You can feel the genuine concern of the speaker and her desire to change things for the better. The research is eye-opening and reveals significant insights into the core causes of serious health issues.
Dr. Burke addresses statistically and scientifically, the methodology behind ACES (Adverse Childhood Experiences Study) correlating the damage to many children’s development, who are at the mercy of adults. This is before the children have opportunity to make choices for themselves and alter their destiny, if at all. This is when they are developing in-utero and as are dependent on the poorly functioning adults around them. This indeed is a time at which they are truly victims.
After that, some might be able to emerge from this experience and thrive. But statistically speaking, the risk of actual serious negative physical and/or mental health outcomes is very high. And even if they manage to become functioning adults, the legacy is often seen in their physical or mental health. And this transmits to the next generation (seen in the study of Epigentics). The science is pretty much pointing us down this road of understanding. Finally, a chance to get at the root of why we have such serious health disparities in various communities.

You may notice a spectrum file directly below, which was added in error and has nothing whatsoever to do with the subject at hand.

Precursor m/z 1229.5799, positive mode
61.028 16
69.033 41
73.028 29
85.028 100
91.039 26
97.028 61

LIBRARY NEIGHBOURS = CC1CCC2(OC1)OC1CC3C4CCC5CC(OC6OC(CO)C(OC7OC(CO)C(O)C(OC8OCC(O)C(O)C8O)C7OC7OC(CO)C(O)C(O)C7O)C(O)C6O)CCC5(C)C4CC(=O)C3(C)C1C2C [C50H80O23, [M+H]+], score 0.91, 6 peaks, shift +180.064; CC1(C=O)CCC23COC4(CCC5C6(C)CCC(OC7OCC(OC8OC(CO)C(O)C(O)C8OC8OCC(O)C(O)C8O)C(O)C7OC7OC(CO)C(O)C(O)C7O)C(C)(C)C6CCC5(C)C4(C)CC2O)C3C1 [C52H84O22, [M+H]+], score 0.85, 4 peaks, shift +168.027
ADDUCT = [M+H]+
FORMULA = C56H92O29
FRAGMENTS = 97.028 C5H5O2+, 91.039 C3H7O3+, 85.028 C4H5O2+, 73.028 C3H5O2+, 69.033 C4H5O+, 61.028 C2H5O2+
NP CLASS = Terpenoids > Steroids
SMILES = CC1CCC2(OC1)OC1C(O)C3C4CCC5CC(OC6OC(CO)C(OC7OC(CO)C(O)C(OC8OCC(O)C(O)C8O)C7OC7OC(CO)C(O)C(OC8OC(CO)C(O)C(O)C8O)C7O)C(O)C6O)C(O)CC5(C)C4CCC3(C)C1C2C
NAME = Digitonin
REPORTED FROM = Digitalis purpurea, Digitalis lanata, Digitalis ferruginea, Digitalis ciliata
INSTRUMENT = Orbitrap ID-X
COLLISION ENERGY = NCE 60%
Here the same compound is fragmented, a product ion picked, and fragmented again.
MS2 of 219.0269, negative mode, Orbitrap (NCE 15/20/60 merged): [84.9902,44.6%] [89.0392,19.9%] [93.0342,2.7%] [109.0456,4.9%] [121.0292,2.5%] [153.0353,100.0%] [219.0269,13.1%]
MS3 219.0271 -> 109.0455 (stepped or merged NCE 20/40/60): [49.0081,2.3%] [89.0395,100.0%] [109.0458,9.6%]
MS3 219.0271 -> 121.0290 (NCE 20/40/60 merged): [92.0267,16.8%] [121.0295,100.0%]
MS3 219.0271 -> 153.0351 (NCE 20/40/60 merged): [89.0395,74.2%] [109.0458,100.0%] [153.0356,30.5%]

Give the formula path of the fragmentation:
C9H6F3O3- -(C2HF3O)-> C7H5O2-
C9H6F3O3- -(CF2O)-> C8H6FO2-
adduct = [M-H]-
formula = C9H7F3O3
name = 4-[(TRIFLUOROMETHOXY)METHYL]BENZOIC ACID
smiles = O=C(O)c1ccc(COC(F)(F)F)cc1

The science is clear: Early adversity dramatically affects health across a lifetime
Nadine Burke Harris did a fantastic job of communicating the potent, long-term impact of ACEs, recommending optimizing developmental, behavioral and health outcomes depends heavily upon high-quality early intervention and on early identification. Furthermore, integrating providers throughout health care, early childhood education and social service sectors must wield mighty, parent-centered screening tools to improve early identification rates while simultaneously promoting healthy development and behavior.
Her work, is truly an inspiration.